Secret Star Trek, Part 8: Daystar Trek and the Majestic Nine

This series has taken us from the connections between Star Trek, the flying saucer cult known as the Council of Nine and Esalen, the New Age resort in Big Sur to the dizzying array of connections between Star Trek and the short-lived sci-fi anthology series The Outer Limits.

This is no detour. This cuts right to the core of what Star Trek is really all about. 

Gene Roddenberry had only the barest shred of an idea for Star Trekº in the spring of 1964, and only the barest sketches of characters (none of which would make it to screen) and little else but one sentence pitches for storylines. Yet somehow he was able to wrangle an almost unprecedented budget for his pilot from a major TV studio, and would begin production by year's end.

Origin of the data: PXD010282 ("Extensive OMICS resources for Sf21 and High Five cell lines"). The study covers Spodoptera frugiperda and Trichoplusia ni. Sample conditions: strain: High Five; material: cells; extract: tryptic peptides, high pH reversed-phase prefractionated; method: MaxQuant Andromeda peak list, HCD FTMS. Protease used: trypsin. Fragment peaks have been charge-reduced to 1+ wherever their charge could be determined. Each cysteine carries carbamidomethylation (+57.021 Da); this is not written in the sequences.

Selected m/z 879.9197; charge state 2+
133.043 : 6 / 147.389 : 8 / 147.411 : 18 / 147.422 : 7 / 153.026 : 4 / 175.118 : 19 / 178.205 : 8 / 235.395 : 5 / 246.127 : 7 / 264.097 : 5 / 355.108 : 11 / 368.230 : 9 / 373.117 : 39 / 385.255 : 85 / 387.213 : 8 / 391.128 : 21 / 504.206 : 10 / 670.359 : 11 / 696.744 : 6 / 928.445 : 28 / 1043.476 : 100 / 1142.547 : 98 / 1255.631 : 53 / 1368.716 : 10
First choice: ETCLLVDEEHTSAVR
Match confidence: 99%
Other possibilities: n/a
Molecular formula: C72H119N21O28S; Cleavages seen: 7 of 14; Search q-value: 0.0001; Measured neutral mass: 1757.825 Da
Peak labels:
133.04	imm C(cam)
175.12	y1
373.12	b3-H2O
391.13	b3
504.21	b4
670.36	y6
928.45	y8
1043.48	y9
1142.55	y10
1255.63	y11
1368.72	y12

How is it that such a vague glimmer of a concept would be in production within a matter of weeks, a feat almost unheard in TV history?

What happened is that Gene Roddenberry met Leslie Stevens, a man who spent his life developing ideas into TV series,
from Stoney Burke (starring Jack Lord) to the The Outer Limits to CIA-themed comedy-thriller It Takes a Thief to The Name of the Game (starring Robert Stack) to prescient cyber-thriller Search to McCloud (a major hit that lasted seven seasons) to The Invisible Man to Battlestar Galactica to Buck Rogers in the 25th Century.

Stevens was also a man who had no problem letting other people sign their name to his work. According to BSG director Alan Levi, Stevens was the true creator of that franchise. Stevens also script-doctored a number of features, including a Shirley MacLaine vehicle shot shortly before her famous conversion to New Age religion. Perhaps not coincidentally, Stevens was knee-deep in esotericism his entire life.